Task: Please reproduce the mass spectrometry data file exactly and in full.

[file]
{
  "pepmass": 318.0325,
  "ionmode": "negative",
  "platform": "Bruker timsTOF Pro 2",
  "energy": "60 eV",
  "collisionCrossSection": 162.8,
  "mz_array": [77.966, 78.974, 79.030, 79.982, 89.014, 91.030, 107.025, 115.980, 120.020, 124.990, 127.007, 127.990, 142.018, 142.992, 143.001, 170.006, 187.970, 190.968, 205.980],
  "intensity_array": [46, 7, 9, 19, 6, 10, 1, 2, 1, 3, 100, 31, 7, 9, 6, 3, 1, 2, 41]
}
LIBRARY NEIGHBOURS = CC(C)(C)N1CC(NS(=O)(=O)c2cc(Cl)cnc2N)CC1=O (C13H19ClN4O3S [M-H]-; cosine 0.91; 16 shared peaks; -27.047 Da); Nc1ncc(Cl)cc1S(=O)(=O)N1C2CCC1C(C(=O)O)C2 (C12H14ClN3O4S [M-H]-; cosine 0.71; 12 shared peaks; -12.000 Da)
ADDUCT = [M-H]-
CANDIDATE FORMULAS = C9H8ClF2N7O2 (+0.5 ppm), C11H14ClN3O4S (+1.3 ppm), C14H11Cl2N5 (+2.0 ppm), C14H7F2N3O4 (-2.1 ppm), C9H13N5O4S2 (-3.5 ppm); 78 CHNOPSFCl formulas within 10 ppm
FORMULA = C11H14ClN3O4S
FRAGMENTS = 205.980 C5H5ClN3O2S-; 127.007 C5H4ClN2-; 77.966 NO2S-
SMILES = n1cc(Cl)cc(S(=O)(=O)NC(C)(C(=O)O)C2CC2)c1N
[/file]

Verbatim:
{
  "pepmass": 318.0325,
  "ionmode": "negative",
  "platform": "Bruker timsTOF Pro 2",
  "energy": "60 eV",
  "collisionCrossSection": 162.8,
  "mz_array": [77.966, 78.974, 79.030, 79.982, 89.014, 91.030, 107.025, 115.980, 120.020, 124.990, 127.007, 127.990, 142.018, 142.992, 143.001, 170.006, 187.970, 190.968, 205.980],
  "intensity_array": [46, 7, 9, 19, 6, 10, 1, 2, 1, 3, 100, 31, 7, 9, 6, 3, 1, 2, 41]
}
LIBRARY NEIGHBOURS = CC(C)(C)N1CC(NS(=O)(=O)c2cc(Cl)cnc2N)CC1=O (C13H19ClN4O3S [M-H]-; cosine 0.91; 16 shared peaks; -27.047 Da); Nc1ncc(Cl)cc1S(=O)(=O)N1C2CCC1C(C(=O)O)C2 (C12H14ClN3O4S [M-H]-; cosine 0.71; 12 shared peaks; -12.000 Da)
ADDUCT = [M-H]-
CANDIDATE FORMULAS = C9H8ClF2N7O2 (+0.5 ppm), C11H14ClN3O4S (+1.3 ppm), C14H11Cl2N5 (+2.0 ppm), C14H7F2N3O4 (-2.1 ppm), C9H13N5O4S2 (-3.5 ppm); 78 CHNOPSFCl formulas within 10 ppm
FORMULA = C11H14ClN3O4S
FRAGMENTS = 205.980 C5H5ClN3O2S-; 127.007 C5H4ClN2-; 77.966 NO2S-
SMILES = n1cc(Cl)cc(S(=O)(=O)NC(C)(C(=O)O)C2CC2)c1N